THE BLOG
12/15/2012 09:25 am ET | Updated Feb 14, 2013

Using Mindfulness to Train Attention

The quality of your attention determines whether you are present and alert, or mentally and/or emotionally distracted.

If you're reading this article, you have the capacity to focus and sustain your attention at will; that's good. But if you just got distracted from these words, maybe by a sound in the room (the phone rang) or a physical sensation ("ouch, my back hurts"), a thought ("what's this article about?") or an emotion (curiosity, or perhaps impatience), then your attention isn't completely under your control. The good news is that its possible to train your attention and gain the associated benefits, and practicing mindfulness offers one of the most accessible and effective approaches.

So maybe you're wondering, "Why would I want to improve my attention since I work well, I'm focused when I do my hobbies or play sports, and I already enjoy my relationships?" Good question, and the answer is that using mindfulness to train attention can enhance your experience across the board. Work usually improves as mental efficiency increases, so that output gets better and tasks take less time. Your hobbies and sports will benefit since it's no secret that artists, musicians and professional athletes all prioritize enhanced concentration. And you'll feel more present in your relationships, and increasingly and more easily give the greatest gift possible, "your attention."

Now, the techniques for training attention are relatively simple, but using them requires several steps and begins with understanding the facets of attention. First, there's the aspect of attention that involves choosing to focus on a particular object rather than any other. Then, there's the degree to which you sustain your focus on that particular object, despite distractions. There's also the ability to recognize if/when your attention wanders or dulls, in order to refocus as necessary.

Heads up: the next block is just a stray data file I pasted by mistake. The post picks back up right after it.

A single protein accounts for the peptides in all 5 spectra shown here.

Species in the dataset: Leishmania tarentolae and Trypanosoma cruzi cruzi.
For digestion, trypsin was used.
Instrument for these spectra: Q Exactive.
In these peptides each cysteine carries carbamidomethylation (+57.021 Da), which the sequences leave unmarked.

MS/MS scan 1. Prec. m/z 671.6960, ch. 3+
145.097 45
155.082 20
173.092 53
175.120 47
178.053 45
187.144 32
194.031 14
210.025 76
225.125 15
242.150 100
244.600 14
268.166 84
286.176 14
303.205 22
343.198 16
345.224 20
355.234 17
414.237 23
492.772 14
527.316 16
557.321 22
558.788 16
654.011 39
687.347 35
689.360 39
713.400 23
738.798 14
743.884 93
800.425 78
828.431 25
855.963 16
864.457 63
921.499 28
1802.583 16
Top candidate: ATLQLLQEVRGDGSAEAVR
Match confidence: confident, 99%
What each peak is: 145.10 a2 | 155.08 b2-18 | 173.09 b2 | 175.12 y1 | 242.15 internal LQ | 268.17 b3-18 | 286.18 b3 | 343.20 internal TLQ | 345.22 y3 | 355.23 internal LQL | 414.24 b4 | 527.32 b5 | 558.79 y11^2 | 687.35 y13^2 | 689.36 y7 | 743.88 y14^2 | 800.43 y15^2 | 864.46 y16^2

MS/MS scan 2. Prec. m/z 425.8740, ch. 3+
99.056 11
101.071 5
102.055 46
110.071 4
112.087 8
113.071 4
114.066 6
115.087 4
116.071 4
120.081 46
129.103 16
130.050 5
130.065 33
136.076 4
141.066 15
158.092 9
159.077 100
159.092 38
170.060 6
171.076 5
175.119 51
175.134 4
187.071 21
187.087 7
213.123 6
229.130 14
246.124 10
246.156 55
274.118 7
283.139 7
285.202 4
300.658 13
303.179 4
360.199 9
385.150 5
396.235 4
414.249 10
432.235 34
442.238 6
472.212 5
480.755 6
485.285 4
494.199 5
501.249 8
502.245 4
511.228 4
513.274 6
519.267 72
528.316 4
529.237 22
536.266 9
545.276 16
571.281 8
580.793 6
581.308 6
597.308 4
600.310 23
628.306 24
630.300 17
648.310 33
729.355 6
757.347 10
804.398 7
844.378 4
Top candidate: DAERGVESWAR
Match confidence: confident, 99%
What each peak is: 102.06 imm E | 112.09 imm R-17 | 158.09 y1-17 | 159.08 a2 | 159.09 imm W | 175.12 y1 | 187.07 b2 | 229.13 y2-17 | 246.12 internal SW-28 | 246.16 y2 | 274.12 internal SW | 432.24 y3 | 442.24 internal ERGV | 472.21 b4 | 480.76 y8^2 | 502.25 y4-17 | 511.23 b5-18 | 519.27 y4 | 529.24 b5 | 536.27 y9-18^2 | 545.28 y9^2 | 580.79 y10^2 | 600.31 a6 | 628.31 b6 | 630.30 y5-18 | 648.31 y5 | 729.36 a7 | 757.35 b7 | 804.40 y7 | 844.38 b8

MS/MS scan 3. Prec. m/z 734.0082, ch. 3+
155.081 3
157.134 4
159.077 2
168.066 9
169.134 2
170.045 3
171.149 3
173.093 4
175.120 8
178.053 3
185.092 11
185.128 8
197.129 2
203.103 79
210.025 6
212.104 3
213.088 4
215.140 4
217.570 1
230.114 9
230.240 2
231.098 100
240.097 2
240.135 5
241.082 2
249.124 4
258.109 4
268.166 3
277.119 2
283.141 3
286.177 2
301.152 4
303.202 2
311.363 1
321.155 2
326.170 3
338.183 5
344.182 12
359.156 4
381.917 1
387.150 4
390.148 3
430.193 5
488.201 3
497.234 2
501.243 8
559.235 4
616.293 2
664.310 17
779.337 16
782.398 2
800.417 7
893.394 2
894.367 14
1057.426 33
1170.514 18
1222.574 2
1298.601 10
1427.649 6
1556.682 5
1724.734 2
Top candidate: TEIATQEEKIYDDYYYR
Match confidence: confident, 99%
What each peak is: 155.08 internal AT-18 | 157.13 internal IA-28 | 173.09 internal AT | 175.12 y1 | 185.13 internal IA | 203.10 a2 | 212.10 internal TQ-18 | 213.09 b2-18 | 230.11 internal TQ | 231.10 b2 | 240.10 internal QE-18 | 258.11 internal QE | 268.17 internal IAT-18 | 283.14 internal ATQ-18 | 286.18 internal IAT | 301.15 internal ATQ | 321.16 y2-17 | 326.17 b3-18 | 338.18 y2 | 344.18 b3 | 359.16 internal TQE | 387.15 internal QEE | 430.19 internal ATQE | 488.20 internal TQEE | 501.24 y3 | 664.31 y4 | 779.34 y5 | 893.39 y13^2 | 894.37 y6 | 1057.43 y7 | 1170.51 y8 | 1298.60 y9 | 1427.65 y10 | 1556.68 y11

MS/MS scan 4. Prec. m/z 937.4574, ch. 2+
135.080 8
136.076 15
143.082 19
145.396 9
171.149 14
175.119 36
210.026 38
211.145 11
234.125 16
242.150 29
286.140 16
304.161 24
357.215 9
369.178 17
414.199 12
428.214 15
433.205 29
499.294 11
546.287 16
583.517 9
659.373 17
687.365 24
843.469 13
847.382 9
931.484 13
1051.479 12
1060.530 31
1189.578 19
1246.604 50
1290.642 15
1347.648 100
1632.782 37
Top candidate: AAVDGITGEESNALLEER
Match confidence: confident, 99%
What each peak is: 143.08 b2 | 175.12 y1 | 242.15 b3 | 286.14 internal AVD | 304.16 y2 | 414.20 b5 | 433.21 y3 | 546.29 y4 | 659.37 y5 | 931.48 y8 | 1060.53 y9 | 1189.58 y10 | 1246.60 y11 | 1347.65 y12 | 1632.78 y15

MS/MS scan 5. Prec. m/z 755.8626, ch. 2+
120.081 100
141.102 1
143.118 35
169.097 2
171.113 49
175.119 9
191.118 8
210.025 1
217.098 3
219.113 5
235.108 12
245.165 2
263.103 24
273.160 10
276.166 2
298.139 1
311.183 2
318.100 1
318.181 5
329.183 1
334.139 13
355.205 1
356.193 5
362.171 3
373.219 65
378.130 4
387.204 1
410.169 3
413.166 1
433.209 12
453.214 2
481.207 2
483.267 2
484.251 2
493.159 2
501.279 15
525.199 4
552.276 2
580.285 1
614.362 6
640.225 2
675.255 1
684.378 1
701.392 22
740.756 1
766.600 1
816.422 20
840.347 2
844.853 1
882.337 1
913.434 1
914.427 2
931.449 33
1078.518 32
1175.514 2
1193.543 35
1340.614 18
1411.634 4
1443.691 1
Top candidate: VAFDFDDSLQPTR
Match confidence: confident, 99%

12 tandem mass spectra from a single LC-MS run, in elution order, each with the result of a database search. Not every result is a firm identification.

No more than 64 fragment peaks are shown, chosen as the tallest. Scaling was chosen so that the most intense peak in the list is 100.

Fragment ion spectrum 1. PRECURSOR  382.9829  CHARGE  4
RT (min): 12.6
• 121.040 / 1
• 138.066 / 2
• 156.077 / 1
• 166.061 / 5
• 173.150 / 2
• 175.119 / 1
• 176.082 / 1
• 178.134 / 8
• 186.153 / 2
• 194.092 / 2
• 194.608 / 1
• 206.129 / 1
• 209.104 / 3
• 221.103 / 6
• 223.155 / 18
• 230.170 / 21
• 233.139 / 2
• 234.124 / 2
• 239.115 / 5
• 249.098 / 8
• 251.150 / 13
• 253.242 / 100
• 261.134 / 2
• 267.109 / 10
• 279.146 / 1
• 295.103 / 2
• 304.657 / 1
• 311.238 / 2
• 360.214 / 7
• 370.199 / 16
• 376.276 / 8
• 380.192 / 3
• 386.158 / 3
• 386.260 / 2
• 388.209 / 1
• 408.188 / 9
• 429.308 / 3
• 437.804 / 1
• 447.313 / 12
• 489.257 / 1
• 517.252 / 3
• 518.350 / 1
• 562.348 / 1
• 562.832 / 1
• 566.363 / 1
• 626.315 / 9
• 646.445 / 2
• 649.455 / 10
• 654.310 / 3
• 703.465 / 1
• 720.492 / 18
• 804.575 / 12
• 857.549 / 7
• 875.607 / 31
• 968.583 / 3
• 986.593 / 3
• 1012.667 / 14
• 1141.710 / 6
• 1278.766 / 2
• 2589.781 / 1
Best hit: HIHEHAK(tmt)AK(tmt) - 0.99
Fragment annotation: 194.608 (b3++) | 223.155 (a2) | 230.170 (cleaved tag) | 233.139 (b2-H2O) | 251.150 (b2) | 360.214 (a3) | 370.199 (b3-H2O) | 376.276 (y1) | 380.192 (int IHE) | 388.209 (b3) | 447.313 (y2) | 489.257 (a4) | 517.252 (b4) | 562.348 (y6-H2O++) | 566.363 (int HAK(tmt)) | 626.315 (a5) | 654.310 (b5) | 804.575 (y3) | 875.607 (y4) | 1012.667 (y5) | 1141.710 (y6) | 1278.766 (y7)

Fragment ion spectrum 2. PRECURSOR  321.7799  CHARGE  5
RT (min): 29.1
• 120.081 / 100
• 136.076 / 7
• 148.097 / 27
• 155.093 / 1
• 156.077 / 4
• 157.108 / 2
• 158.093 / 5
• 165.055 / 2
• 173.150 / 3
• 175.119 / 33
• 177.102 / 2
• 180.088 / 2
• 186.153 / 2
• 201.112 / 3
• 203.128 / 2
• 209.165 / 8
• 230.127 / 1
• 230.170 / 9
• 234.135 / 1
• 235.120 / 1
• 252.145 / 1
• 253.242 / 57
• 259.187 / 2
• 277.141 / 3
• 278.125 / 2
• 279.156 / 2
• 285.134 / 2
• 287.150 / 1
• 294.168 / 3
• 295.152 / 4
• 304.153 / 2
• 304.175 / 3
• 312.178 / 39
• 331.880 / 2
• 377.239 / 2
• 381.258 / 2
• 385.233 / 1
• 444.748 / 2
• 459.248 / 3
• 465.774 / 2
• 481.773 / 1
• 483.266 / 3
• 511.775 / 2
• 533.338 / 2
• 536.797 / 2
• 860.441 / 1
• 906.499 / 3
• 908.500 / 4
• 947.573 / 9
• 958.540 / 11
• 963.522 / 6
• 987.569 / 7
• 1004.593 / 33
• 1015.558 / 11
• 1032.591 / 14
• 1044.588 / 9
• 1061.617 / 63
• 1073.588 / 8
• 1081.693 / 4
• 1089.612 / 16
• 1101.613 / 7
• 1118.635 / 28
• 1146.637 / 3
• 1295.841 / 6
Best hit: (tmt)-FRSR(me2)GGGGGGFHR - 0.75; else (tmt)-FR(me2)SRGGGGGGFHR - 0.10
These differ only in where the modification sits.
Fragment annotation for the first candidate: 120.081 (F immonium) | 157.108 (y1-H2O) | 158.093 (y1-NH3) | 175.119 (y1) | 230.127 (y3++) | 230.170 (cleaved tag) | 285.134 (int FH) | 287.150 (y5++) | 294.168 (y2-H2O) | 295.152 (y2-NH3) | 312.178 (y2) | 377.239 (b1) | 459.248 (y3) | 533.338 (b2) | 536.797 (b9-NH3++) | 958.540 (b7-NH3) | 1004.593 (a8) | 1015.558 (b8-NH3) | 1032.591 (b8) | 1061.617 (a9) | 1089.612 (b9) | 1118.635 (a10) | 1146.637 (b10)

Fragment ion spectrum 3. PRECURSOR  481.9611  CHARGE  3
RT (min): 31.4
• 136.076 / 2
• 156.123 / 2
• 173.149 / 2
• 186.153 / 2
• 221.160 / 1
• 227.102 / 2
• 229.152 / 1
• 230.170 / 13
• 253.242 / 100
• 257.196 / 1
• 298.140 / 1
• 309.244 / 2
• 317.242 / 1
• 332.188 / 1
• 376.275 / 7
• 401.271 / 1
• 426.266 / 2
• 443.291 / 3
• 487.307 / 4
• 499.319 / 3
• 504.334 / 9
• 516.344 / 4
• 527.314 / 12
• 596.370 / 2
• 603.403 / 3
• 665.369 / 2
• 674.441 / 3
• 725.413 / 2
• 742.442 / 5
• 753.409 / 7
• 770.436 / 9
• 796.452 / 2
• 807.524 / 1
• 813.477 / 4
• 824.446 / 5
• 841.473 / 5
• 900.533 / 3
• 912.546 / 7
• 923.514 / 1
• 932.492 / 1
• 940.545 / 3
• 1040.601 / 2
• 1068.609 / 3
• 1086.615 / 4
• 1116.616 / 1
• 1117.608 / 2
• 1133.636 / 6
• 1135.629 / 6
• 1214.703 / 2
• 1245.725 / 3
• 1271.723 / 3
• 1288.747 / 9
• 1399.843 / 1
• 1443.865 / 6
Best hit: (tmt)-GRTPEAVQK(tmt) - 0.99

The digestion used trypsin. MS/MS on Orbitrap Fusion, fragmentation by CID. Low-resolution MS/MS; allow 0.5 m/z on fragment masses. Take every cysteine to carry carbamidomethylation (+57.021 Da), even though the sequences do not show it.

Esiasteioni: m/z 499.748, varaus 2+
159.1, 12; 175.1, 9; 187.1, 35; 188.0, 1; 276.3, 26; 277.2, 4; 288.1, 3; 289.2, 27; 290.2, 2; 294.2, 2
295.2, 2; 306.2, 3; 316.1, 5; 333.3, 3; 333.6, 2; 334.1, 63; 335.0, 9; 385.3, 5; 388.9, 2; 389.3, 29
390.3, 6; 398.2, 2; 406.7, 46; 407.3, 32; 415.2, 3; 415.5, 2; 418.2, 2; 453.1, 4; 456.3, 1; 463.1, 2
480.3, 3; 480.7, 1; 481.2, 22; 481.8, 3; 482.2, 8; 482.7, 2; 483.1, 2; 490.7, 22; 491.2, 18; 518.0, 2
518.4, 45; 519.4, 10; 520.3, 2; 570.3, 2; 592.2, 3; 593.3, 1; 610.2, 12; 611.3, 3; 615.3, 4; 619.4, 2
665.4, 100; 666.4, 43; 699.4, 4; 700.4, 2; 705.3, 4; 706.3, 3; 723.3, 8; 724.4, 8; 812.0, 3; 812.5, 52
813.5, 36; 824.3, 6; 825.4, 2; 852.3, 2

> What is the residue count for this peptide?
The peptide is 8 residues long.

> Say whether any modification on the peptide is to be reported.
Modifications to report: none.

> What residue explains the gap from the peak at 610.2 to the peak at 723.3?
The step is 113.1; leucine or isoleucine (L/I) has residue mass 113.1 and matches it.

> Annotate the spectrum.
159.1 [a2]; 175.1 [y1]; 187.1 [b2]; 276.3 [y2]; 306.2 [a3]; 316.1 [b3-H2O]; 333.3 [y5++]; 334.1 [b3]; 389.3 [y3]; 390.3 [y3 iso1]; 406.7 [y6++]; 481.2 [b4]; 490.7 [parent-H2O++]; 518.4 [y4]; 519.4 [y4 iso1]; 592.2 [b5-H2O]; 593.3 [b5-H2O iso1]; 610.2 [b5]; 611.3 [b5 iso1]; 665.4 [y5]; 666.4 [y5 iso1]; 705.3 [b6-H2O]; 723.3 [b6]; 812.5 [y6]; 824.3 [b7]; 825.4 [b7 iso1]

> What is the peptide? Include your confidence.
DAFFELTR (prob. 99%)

Attention is what allows you to focus your mind's eye (like training binoculars on a bird) and awareness is what allows you to observe the quality of your attention (so you notice when the bird isn't in view anymore). Put simply, attention and awareness are two sides of the same coin: Attention functions with precision like a laser, while awareness watches where the laser goes.

There's an ever-expanding body of research that supports the efficacy of training attention, and much of the most exciting data concerns practicing mental techniques associated with mindfulness. In this context, mindfulness refers to a secular approach for paying attention to what's happening here and now.

One option is to begin with the "pause," an introductory mindfulness practice. The pause works by providing an opportunity to focus your attention purposefully on a discrete task (in this case, a single, full breath), observe whether you can maintain focus on that breath, and recognize should you become distracted so you refocus as necessary. Pausing doesn't need to take a long time, maybe just a few second at first, but it works best if you do interval training and employ frequent repetition of brief practice sets throughout your day. The directions are very simple:

  • Focus on taking a single, full, breath.
  • Observe (notice if you lose focus on that single, full breath).
  • Refocus, if needed.

The idea is to use the pause to bring your attention back into the present moment in the midst of daily experience. This is an active, mentally alert experience and the opposite of zoning out or daydreaming. In fact, mindful pausing is protective against spacing out because it trains your mind to focus sharply in the present and watch for distraction.

Pausing is an introductory mindfulness practice, but it offers a feasible and practical technique with which to start. Over time, training attention and awareness enhance cognitive functioning and contribute to the conditions that support emotional balance and ease in life. Mindfulness is about developing and applying the skills that support alert, observant experience; with regular practice its benefits can begin now and accrue over time.

For more by Deborah Schoeberlein, click here.

For more on the mind, click here.